We kicked off 2020 with a survey – our 2020 Vision Survey – asking our readers to share their thoughts in five key areas that are important to so many of us – food, healthcare, politics, environment and natural health.
Thank you to everyone who took the time to share their thoughts with us. Interestingly, we also had feedback that many people found the questions we posed made them think hard about their responses and they found it challenging to prioritise one option over another. This means we can take stock especially where there is a stand-out response, but less so when there’s not much difference between individual choices.
The long and short of it is that we had complete responses from 303 of you, 84% being female, the majority being over 35 and under 75 years of age, with the biggest single group (35% of total) being in the 55- to 64-year age group. And where did the respondents come from? Seventy five percent were in the UK, 10% in other European countries, 4% from North America and the rest spread out across all continents of the globe. The data gathered are helping us formulate our strategy going forward into the new decade so we can continue to represent your views in our work.
One of the big take-homes is that there was one stand-out priority for all five areas, with the exception of politics, where the results for each option were more evenly distributed.
So, let’s look more closely at the results.
Freedom to choose natural health options in healthcare was highly valued by over fifty percent of respondents. That’s the basis on which we founded ANH 18 years ago – and it’s great to see it’s still a top priority today!
Forty percent of respondents said their own experience is the single most important factor guiding their choice of healthcare, as compared with only 8% relying on the advice of their GPs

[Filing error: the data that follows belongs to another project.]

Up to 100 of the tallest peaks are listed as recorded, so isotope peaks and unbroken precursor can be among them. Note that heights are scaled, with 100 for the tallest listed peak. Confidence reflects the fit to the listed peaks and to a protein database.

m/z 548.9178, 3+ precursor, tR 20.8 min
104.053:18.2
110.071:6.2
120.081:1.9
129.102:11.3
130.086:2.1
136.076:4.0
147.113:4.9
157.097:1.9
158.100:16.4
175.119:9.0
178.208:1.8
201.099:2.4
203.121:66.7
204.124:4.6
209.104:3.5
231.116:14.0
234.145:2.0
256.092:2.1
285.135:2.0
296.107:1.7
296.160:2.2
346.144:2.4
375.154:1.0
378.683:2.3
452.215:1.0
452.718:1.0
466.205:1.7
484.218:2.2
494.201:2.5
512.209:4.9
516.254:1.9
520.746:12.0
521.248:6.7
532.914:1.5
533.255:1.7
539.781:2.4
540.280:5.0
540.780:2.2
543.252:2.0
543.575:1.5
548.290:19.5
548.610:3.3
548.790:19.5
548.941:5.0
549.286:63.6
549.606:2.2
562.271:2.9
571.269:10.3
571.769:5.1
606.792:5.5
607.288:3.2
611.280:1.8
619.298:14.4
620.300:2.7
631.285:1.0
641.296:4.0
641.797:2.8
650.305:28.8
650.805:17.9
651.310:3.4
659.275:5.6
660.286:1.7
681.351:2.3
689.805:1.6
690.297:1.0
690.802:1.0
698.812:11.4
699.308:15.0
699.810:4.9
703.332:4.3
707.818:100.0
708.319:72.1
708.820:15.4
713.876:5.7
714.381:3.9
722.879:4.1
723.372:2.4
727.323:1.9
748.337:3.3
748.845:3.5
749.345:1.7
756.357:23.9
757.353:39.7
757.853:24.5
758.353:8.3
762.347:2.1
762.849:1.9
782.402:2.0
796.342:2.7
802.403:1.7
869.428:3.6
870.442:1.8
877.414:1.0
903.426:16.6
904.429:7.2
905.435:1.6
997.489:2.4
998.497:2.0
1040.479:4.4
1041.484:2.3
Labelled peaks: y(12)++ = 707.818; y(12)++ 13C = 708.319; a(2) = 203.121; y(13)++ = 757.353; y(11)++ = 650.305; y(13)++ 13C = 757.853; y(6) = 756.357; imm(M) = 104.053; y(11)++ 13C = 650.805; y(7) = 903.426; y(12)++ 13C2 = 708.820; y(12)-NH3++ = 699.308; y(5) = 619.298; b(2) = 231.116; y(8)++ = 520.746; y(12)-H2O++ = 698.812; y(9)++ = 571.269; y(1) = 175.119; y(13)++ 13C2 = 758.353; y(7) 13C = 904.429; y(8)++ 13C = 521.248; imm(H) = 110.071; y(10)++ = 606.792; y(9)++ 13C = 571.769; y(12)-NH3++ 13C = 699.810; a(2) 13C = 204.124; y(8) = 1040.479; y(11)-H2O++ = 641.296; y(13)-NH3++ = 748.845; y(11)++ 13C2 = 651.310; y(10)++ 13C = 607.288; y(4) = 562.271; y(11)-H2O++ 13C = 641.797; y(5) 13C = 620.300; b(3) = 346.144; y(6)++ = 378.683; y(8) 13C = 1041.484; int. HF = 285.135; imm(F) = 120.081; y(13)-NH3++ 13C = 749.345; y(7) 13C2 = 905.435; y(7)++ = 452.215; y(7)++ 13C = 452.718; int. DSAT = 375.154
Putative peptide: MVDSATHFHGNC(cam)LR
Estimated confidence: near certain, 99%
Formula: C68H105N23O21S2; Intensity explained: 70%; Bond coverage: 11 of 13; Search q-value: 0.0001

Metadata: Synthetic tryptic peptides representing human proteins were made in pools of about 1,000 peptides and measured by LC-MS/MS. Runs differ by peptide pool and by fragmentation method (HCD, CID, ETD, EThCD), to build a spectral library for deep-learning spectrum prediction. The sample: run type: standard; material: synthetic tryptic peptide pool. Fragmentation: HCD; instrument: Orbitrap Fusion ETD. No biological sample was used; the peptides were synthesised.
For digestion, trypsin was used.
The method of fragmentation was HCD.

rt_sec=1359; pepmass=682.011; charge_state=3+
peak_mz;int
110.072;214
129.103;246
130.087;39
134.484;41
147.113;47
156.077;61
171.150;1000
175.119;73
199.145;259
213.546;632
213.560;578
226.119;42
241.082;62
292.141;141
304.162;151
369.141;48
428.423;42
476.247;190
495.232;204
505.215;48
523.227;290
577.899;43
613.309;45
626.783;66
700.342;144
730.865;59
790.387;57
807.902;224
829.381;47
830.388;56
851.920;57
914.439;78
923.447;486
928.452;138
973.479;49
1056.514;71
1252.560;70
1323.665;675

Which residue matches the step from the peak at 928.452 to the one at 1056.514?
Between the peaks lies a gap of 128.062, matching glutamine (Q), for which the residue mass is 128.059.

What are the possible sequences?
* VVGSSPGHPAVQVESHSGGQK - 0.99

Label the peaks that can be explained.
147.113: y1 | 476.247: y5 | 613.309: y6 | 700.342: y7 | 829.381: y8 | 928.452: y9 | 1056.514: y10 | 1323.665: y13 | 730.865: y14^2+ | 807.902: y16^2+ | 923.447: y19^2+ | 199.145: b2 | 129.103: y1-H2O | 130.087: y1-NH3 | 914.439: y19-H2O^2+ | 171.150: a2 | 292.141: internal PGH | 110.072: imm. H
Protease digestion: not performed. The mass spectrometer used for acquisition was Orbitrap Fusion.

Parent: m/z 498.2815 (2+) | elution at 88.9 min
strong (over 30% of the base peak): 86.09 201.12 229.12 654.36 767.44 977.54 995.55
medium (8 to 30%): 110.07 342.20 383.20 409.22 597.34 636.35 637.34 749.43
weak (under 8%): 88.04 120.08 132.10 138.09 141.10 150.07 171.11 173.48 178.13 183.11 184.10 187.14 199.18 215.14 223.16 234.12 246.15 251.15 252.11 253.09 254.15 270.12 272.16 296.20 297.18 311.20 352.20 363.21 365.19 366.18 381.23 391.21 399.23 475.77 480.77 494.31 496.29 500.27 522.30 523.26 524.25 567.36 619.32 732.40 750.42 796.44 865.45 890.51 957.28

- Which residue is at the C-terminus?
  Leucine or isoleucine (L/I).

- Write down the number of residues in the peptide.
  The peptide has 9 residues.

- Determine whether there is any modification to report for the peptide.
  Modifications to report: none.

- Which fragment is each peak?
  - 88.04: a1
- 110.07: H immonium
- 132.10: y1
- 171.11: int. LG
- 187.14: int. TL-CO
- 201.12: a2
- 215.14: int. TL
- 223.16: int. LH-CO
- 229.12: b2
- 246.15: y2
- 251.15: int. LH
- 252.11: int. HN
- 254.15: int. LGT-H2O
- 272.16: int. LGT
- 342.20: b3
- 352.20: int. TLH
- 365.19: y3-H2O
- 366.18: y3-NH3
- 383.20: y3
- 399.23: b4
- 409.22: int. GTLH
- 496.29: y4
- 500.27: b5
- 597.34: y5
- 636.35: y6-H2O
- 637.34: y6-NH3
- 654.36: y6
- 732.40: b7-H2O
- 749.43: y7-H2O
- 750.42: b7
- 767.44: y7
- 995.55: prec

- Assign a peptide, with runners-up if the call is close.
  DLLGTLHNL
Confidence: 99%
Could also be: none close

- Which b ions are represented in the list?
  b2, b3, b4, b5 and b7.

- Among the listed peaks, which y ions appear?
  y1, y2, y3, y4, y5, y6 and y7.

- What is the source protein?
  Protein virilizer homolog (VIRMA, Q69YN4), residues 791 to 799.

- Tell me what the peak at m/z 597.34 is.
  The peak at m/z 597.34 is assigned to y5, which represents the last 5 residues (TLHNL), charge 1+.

The health benefits of food along with a desire to choose unprocessed or minimally processed foods were the two most important factors determining your choice of foods
Hear this politicians: The environment, economics (national and personal) and healthcare were chosen as your top three priorities in the political arena, but in that that order
Perhaps unsurprisingly, climate change was chosen as the top environmental concern, with biodiversity and species extinctions being the next most important.
Drilling deeper into the data
Let’s now take a look at the actual response rates for each of the questions we asked respondents to prioritise across the five big issues.
Q1: Which of the following drivers, in order of decreasing importance most influence your choice of foods?
The overriding driver (42% of responses) for your food choices related to their perceived health benefits. This means respondents really appreciate all-important messages like ‘food as information’ and ‘food as medicine’. Government authorities and healthcare professionals who still look at food largely as a source of calories (energy) have yet to recognise the potency of diet and lifestyle choices in medicine. A desire for unprocessed or minimally processed foods was next in line and it was perhaps something of a surprise that the environmental impact of food production was the lead priority for the smallest number of respondents (just 2%) and even local sourcing wasn’t a big priority.
Q2: Which of the following factors, in order of decreasing importance most influence your healthcare choices?
These results were especially interesting to us. Right out there with almost twice the rating of the the next most important issue was the influence of your own experiences. This is something that the medical establishment has been trying to dismiss with its particular strain of evidence-based medicine that’s meant to banish having regard for what people experience. To be replaced instead with the findings of double-blind, placebo-controlled, randomised trials, often conducted under conditions that are not representative of the real-world, with findings often being biased by industry funding. Recommendations from integrative medicine practitioners, perhaps unsurprisingly amongst our selective audience, was three times more important than recommendations from GPs. Also – while science was considered important, our results suggest that our readers are engaging with the science themselves via their own internet searches. That’s perhaps something of an indictment of the level of trust we have for the medical authorities, the views of which were considered unimportant for many. Could that reflect something of the distrust in these authorities we now have, given the dubious advice we’ve had from them for years on issues like cholesterol and saturated fats?